R. Jonathan Ziring

Ziring also discusses the phenomenon of social media posts being taken out of their original contexts and misinterpreted by asynchronous viewers. He analyzes whether an onlooker is required to judge a halakhically questionable post favorably, and explores how preoccupied an individual must be with how he or she is perceived online through the lens of marit ayin and judging others favorably (dan le-khaf zekhut). Ziring brings examples of people whose careers have been ruined from misunderstood posts and harkens back to Facebook’s early days when users posted images of their idyllic lives, while in truth the greatest utilizers of social media are much younger than this population. Young people are utilizing social media in unprecedented numbers and the damage social media can cause to their fledgling self-perception and public reputation is qualitatively more severe than it is to adults.[2] The more pressing application of Ziring’s analysis falls on adolescents whose lives are often connected with Instagram or TikTok accounts at younger and younger ages and who in many ways have more to lose from misguided or misinterpreted posts.

Finally, Ziring explains how the prohibition against sharing slander, lashon ha-ra, on digital media functions halakhically by providing various definitions for lashon ha-ra and rekhilut. In his efforts to consider how innocuous or harmful posts on social media may violate the biblical prohibition, Ziring explores many definitions of confidentiality, publicity, and intangible damages that could be relevant, even though many standard definitions of these concepts would not apply in the social media context. He ventures into unexplored territory, including when one might be obligated to consume or share damaging content under the dispensation of constructive sharing (lashon ha-ra le-toelet). This section raises many more questions than provides succinct halakhic answers, which in part makes the analysis all the more interesting and thoughtful.

As the current of modernity continues to rage, this book will only become more relevant. An entire generation of Jews is growing up alongside the technological revolution, and confronting how technology affects our religious lives is prudent. In his analysis, Ziring largely refrains from commenting on the permissiveness of using technology itself or to what degree the Jewish community should or should not integrate these media into their lives. He does not weigh in on whether technology is more evil than good, nor does he preach about what age technology should be used, what types, or how much. The reader walks away from Torah in a Connected World knowledgeable and motivated to thoughtfully consider these questions. More than any particular elucidation of halakha, Ziring asks the reader to, at the very least, think critically about the technological changes that are transforming lives across the globe. This book motivates us to not passively welcome every new element of technology into our lives without consideration. Even in the face of a great communication revolution, Ziring reminds us that we are not blind consumers but serious religious personalities.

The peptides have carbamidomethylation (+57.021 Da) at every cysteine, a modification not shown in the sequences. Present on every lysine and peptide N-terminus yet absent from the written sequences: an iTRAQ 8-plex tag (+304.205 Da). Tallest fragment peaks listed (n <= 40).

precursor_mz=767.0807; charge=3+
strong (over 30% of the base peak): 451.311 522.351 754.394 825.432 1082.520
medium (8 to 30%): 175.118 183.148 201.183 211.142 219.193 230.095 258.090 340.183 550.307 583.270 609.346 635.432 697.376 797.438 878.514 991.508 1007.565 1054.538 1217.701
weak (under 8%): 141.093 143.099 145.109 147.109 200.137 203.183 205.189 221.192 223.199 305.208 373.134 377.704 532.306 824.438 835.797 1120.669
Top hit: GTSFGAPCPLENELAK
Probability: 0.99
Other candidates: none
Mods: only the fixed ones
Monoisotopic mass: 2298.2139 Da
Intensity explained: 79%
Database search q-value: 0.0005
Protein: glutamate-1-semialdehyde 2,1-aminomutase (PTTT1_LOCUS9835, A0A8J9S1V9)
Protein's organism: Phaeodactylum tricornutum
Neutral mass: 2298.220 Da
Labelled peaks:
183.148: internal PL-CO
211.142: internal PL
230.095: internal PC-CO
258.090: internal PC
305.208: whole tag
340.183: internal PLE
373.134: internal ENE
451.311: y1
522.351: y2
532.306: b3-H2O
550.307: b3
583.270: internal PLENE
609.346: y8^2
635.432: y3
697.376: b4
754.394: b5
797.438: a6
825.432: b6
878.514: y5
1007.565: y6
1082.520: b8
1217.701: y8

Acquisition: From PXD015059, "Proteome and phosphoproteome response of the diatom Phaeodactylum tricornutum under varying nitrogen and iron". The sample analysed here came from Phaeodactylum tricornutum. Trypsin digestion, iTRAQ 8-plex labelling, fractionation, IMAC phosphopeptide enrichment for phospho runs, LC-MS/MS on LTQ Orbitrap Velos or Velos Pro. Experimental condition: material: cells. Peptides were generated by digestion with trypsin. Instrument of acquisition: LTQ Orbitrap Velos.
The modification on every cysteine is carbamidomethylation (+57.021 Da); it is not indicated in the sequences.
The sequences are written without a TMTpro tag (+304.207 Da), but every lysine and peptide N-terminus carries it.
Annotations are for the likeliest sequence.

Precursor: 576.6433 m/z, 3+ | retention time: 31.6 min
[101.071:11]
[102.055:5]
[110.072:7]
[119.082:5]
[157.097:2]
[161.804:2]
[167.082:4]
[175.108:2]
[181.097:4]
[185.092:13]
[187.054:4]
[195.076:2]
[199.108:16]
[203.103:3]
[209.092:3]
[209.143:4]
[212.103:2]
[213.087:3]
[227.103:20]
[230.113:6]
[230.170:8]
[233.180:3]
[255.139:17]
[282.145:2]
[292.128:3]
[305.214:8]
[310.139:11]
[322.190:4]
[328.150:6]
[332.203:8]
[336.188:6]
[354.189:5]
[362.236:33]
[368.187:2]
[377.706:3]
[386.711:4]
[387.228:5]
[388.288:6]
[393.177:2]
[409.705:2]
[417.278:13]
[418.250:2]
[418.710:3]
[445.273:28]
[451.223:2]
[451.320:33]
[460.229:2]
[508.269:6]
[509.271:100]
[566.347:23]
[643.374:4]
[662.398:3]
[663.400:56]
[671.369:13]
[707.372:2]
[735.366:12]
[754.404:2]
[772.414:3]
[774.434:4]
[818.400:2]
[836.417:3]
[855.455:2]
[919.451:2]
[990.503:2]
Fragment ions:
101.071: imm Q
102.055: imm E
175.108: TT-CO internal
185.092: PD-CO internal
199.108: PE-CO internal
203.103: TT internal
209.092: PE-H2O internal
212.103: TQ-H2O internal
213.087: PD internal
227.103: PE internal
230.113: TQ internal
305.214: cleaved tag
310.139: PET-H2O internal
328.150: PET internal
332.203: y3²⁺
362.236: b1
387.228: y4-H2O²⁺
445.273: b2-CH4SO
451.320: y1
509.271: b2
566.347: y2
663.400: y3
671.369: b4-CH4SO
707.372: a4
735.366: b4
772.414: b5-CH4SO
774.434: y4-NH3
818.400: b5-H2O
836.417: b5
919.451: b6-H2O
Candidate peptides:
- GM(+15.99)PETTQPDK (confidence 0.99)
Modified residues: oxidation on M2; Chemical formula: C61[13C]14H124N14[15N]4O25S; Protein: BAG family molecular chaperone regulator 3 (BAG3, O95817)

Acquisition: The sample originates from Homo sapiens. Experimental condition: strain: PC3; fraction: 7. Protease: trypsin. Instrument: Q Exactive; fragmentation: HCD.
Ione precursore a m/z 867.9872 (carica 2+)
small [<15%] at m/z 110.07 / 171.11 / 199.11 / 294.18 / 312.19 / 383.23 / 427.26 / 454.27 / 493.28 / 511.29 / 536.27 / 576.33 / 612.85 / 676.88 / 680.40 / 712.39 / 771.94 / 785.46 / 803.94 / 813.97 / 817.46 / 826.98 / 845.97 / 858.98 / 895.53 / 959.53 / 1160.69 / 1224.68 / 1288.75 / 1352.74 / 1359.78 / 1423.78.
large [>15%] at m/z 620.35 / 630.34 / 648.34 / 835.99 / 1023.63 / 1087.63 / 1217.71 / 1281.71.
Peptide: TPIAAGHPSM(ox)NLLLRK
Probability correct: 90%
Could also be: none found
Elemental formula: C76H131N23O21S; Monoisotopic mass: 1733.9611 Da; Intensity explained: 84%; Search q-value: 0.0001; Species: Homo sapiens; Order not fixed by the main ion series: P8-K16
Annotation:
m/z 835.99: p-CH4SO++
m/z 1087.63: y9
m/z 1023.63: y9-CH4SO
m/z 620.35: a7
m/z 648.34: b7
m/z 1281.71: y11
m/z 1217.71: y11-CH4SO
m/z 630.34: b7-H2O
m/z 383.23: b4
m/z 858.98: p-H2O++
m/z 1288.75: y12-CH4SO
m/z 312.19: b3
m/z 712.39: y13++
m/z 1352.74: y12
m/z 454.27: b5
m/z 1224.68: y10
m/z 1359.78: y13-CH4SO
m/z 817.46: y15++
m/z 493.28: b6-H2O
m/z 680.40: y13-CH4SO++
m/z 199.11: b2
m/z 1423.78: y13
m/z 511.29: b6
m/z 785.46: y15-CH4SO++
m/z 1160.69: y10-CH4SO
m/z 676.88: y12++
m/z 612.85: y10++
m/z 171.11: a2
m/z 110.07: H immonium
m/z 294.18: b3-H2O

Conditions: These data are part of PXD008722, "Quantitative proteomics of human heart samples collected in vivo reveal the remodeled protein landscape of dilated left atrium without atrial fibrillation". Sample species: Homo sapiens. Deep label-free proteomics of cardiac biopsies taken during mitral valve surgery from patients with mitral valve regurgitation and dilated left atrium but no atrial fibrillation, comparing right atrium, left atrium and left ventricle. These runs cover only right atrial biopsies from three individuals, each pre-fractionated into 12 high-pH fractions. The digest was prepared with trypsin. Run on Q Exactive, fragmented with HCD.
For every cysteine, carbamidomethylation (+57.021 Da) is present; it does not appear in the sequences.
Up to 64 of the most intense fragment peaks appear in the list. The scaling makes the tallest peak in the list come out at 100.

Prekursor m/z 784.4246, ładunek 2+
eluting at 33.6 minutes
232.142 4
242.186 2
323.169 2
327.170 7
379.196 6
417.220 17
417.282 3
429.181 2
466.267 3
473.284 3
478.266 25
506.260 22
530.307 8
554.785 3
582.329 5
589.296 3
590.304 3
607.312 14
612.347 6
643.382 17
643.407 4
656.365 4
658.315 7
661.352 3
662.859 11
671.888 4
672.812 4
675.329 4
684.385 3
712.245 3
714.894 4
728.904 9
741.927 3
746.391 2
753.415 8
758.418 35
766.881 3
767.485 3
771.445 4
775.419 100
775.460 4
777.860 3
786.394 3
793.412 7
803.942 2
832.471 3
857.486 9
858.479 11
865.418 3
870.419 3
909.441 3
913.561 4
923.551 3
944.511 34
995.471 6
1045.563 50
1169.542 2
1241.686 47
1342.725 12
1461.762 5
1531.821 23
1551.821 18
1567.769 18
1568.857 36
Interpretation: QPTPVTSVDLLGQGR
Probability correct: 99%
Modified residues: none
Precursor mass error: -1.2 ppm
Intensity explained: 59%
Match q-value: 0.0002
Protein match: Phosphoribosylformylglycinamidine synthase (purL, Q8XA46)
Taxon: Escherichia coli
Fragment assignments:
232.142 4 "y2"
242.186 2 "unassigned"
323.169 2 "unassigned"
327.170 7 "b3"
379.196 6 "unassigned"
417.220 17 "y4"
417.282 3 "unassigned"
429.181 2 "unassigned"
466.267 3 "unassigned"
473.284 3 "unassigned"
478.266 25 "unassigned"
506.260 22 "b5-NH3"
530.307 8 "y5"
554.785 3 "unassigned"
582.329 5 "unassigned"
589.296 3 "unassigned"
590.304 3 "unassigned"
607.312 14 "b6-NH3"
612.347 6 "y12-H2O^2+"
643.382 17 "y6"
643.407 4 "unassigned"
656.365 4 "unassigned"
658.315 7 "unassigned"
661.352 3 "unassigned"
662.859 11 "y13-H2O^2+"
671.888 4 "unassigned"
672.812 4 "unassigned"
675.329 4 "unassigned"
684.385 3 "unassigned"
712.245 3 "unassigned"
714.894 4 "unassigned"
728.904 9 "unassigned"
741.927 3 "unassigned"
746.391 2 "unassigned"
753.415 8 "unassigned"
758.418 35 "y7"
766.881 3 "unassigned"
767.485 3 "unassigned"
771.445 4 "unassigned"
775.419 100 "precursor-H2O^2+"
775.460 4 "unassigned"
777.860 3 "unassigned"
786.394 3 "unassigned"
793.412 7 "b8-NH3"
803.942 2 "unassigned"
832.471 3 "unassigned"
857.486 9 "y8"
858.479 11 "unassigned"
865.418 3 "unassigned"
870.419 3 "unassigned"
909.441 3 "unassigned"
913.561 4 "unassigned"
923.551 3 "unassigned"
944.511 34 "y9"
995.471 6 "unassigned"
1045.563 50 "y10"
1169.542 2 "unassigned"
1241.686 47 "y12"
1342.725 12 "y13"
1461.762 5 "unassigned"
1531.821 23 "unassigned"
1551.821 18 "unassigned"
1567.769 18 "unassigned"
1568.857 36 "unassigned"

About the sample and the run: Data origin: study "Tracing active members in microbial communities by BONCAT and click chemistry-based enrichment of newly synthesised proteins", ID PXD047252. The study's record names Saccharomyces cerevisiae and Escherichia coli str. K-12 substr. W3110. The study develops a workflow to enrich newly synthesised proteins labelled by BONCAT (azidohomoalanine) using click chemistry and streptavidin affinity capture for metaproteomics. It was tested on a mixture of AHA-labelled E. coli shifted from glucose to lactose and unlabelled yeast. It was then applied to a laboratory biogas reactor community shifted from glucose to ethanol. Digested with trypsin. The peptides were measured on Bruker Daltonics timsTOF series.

Tamar Koslowe is a recent graduate of Yeshiva University’s Graduate Program for Advanced Talmudic Studies, is currently studying in Nishmat’s Yoetzet Halacha Program, and will begin a teaching career at the SAR High School in September.

[1] Like many authors who comment on social media websites, Ziring lumps these three companies together although they have very important differences. Twitter exists entirely to share its users’ thoughts, whereas Google serves as a search engine and provides many resources to its users. Distinguishing between platforms based on their primary and auxiliary functions should be relevant to Ziring’s halakhic analysis. He also faults these companies for reading their users’ communications to bolster their profits, but it is worth noting that this is information disclaimed to voluntary users of the websites before signing up. A tobacco company that conceals its ingredients is very different from a tobacco company that discloses the risks that its customers don’t read.

[2] This is a central thesis in Jonathan Haidt’s new book, The Anxious Generation: How the Great Rewiring of Childhood Is Causing an Epidemic of Mental Illness (Penguin Press).

1 Comment

  1. DAVID L. KLEPPER says:

    Good review. Buying the book appears essential.

Leave a Reply